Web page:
BLOG: Predicting September 2021 Arctic sea ice using artificial intelligence

24 September, 2021

Tom Andersson, a data scientist at British Antarctic Survey Artificial Intelligence (AI) Lab, shares the latest predictions from a new Arctic sea ice forecasting AI tool as this year’s Arctic sea ice minimum is announced by the National Snow and Ice Data Center. This year is the 12th lowest on record. The last 15 are the lowest 15 on record.

Every September in the Arctic, as darkness replaces 24-hour summer daylight, the retreat of sea ice slowly grinds to a halt, marking the beginning of the sea ice freezing season that will last until March. This turning point for 2021 has just passed, with the area of ocean covered by more than 15% sea ice — the ‘sea ice extent’ — reaching 4.72 million km2 on September 16th according to the National Snow and Ice Data Centre (NSIDC). This is the 12th lowest in the four-decade satellite record, coming slightly higher than recent ultra-low years that have been driven by unprecedented anthropogenic warming in the region.

Figure 1: Sea ice extent this year was closely tracking the lowest-extent year of 2012, but slower melting over August meant we did not reach another record low last week. Source: NSIDC.

Predicting the shape and size of the ice pack in September is a notoriously challenging task that sees a range of teams carefully monitoring Arctic conditions and submitting forecasts over the course of the melting season.

Last year, through a collaboration between the BAS AI Lab, The Alan Turing Institute and several other research centres, I led the development of a new artificial intelligence (AI) system that predicts how Arctic sea ice will change over time. We gave this AI system the pet name ‘IceNet’ and introduced it to the world last month in the journal Nature Communications. Unlike previous methods that attempt to model the laws of physics directly, IceNet learned from scratch how to forecast sea ice based on observations and simulations of the Earth system.

Against expectations, IceNet outperformed even the best physics-based model in seasonal forecasts of Arctic sea ice in September. It’s possible that IceNet has spotted physical processes governing sea ice from patterns in the data which the leading physics-based models do not capture well.

A ship on the water with a mountain in the background.
Moving through Arctic sea ice on a ship in 2015. Credit: Markus Frey.

For the past three months, I’ve fired up IceNet and made it predict the monthly-averaged distribution of sea ice for this September. I say ‘monthly-averaged’ because the current version of IceNet predicts on a month-wise timescale. For example, an IceNet forecast initialised on July 1st uses environmental data averaged over June to predict the mean sea ice conditions over July, August, September, and so on up to 6 months ahead.

Figure 2: IceNet’s predictions for the September-average Arctic ice edge for forecasts initialised on July 1st, August 1st, and September 1st.

The retreat of sea ice this year was one of surprises and stark regional differences. For most of the melting season, alarm bells were ringing as Arctic sea ice extent closely followed the lowest-extent year of 2012. A heatwave scorched Siberia (as in 2020) amidst record-early break-up of ice in the Laptev Sea for the second year running. However, a large low pressure system sat over the Beaufort Sea for most of August, bringing cold and windy conditions that reduced ice melt and increased ice dispersion, slowing the retreat of the ice edge north of Alaska.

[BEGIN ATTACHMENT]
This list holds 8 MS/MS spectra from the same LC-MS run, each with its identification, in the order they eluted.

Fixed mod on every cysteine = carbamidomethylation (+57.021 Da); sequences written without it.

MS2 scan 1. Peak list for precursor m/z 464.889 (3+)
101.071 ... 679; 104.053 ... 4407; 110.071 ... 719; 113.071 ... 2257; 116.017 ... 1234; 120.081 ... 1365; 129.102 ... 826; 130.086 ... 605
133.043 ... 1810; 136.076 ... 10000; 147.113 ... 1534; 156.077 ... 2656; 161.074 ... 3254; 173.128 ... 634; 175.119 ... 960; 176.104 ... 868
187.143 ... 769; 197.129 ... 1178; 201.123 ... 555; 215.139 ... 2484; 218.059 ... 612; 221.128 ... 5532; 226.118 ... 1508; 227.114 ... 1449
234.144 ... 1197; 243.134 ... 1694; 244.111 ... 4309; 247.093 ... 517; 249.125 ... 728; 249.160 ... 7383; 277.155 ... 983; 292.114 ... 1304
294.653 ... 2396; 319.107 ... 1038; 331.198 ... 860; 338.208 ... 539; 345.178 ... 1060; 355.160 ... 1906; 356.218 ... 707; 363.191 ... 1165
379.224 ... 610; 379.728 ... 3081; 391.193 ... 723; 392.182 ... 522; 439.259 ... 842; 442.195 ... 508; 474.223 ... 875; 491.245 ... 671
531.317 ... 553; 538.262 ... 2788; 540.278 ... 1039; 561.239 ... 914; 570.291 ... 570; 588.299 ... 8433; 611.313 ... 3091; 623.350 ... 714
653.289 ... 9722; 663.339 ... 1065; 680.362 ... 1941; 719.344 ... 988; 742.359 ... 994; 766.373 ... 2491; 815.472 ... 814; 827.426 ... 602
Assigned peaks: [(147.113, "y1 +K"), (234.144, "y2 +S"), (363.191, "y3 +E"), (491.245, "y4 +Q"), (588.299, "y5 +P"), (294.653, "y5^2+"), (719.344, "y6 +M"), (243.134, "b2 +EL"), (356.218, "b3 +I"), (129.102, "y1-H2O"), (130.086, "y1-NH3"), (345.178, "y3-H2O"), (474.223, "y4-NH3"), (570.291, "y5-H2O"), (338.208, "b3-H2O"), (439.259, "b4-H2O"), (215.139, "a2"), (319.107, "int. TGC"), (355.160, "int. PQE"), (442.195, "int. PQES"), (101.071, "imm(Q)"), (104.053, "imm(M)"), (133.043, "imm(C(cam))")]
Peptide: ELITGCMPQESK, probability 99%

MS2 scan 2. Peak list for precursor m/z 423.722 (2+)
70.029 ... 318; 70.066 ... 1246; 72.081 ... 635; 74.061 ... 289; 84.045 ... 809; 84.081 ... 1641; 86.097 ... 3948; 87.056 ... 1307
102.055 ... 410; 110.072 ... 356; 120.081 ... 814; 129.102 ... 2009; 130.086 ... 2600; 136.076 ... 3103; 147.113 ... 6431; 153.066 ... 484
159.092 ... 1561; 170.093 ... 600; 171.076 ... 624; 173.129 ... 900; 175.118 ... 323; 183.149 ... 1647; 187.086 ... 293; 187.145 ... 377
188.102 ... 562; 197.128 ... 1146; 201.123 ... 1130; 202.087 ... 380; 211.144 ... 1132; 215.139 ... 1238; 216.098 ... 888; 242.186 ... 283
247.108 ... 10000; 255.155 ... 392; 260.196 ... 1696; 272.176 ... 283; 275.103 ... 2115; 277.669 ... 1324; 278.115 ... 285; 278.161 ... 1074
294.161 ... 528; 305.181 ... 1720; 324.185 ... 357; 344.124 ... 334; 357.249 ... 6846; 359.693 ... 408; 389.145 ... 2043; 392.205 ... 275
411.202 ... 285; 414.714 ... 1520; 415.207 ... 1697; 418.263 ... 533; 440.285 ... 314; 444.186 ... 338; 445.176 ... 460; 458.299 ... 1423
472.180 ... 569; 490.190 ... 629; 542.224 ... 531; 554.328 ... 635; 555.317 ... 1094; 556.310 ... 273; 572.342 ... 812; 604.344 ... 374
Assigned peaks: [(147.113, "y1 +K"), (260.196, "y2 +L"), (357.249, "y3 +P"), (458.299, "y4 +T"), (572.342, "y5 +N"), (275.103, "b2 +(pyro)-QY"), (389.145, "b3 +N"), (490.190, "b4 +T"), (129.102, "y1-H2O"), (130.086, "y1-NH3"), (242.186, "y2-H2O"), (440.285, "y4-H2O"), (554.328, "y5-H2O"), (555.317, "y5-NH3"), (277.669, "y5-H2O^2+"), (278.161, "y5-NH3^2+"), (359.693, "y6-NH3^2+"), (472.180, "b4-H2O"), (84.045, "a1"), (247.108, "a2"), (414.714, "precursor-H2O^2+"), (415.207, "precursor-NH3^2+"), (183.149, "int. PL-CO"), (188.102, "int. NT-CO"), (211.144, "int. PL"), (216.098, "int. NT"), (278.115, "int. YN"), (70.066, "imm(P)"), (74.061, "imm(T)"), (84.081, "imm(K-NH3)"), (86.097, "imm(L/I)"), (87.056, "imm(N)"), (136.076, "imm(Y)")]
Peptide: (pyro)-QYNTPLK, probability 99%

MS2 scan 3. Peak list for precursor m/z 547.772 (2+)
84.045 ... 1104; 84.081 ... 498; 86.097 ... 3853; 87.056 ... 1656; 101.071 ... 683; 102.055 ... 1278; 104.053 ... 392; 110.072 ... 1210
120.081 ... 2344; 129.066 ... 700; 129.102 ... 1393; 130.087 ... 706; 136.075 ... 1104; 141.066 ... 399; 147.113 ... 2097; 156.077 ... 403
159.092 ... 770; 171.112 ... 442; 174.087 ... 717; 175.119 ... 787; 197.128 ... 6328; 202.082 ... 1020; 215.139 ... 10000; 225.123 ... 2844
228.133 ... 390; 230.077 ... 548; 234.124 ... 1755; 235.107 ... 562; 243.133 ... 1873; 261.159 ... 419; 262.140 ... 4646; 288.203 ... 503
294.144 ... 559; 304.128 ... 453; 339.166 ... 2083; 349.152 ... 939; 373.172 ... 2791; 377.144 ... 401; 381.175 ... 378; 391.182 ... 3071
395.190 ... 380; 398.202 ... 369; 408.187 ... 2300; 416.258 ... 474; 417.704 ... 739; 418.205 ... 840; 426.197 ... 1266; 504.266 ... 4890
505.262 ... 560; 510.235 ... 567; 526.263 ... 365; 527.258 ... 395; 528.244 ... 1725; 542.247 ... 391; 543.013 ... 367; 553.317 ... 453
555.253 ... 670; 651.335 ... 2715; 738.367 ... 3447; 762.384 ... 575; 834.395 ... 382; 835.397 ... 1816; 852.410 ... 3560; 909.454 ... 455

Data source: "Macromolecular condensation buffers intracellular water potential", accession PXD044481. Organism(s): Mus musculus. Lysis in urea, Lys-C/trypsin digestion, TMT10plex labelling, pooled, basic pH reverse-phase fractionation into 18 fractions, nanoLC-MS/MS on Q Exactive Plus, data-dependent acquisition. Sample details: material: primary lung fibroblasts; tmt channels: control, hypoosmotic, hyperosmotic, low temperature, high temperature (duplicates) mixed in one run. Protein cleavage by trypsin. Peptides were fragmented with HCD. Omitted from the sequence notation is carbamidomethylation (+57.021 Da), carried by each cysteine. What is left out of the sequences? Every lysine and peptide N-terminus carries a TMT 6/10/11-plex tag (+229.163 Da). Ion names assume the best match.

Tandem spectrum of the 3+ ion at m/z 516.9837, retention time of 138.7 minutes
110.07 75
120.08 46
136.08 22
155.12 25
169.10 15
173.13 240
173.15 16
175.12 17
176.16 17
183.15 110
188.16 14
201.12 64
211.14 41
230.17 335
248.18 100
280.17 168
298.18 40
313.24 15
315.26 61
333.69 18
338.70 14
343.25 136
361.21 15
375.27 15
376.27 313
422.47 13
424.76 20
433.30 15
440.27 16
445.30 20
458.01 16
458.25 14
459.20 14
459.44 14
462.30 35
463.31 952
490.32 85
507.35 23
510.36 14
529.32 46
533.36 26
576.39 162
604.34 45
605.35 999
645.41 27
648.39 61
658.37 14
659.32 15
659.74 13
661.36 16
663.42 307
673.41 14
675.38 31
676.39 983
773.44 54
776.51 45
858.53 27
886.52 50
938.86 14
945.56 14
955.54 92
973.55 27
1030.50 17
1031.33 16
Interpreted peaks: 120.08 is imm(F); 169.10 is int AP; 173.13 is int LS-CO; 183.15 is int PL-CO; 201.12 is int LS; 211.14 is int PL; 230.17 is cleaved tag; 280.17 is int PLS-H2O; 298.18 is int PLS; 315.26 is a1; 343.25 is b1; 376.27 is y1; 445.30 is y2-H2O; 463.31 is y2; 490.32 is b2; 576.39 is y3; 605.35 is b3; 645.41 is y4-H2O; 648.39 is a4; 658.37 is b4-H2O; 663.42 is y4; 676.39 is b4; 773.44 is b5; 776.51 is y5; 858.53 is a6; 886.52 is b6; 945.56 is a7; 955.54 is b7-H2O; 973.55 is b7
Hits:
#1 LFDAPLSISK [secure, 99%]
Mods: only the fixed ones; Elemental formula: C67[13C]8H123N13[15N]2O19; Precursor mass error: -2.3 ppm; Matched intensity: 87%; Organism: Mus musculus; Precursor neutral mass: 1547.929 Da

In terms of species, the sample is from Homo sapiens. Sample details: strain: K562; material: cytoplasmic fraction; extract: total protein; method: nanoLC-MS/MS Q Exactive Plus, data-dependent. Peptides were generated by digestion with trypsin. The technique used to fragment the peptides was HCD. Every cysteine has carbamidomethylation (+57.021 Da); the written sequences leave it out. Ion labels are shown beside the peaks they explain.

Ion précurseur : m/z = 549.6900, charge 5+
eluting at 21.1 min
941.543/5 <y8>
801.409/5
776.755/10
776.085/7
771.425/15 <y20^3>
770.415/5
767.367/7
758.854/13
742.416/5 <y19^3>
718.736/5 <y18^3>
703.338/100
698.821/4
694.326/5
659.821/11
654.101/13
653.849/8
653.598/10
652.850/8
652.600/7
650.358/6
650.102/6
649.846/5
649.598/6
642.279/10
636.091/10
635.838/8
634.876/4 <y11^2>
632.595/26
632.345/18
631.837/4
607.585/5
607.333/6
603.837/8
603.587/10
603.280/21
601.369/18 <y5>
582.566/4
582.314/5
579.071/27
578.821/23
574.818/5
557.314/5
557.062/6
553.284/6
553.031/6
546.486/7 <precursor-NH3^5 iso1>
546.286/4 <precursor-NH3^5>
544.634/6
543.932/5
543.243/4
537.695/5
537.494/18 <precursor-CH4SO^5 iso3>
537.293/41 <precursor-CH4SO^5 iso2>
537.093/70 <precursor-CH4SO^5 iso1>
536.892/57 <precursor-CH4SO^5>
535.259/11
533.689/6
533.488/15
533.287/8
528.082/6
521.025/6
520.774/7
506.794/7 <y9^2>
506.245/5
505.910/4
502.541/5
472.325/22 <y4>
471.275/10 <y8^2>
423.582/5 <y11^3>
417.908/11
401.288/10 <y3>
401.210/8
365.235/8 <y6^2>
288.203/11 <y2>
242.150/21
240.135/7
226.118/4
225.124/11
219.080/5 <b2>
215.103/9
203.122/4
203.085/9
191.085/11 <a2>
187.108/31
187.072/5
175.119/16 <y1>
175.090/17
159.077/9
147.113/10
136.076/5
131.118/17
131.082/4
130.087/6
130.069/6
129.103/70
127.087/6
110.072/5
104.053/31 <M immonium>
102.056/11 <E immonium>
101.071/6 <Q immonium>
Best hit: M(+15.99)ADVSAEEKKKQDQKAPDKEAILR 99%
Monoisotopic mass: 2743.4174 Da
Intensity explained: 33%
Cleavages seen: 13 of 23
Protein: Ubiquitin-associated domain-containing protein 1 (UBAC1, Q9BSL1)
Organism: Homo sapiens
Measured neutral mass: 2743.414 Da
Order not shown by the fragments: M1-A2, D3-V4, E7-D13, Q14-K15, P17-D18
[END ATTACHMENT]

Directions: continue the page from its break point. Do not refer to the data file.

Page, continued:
A body of water surrounded by ice with a mountain in the background
The icy Arctic landscape. Credit: BAS.

This complex picture is reflected in IceNet’s September ice edge forecasts shown in Figure 2. Since July 1st, IceNet consistently predicted less ice than usual on the Siberian side of the Arctic, possibly owing to the early break-up observed there. On August 1st, it started predicting less sea ice in the Greenland Sea, which reached record-low levels over July. On September 1st, after melting slowed north of Alaska, IceNet updated its forecast to increase the amount of sea ice predicted in the Beaufort and Chukchi Seas, bringing the sea ice extent prediction of its September-average forecast up to 5.16 million km2. IceNet also started to predict a large blob of sea ice to the west of the Siberian archipelago Severnaya Zemlya. We will find out after September how accurate these predictions were.

Figure 3: Observed extent of September-average sea ice from 1979-2020 (black) and IceNet’s predictions for the September 2021 sea ice extent at various initialisation dates (coloured crosses).

This September highlights the ‘natural variability’ inherent within the Arctic system — the reason behind the wiggles in Figure 3. Despite occasional bounce backs in extent, Arctic sea ice is still on a substantial downward trajectory, and the current amount of thick multi-year ice is one of the lowest ever recorded. Given the dramatic rates of warming in the Arctic, future years will certainly see further record-lows in September sea ice levels, with ice-free summers anticipated by the middle of the century.

Read our paper on IceNet in full in Nature Communications: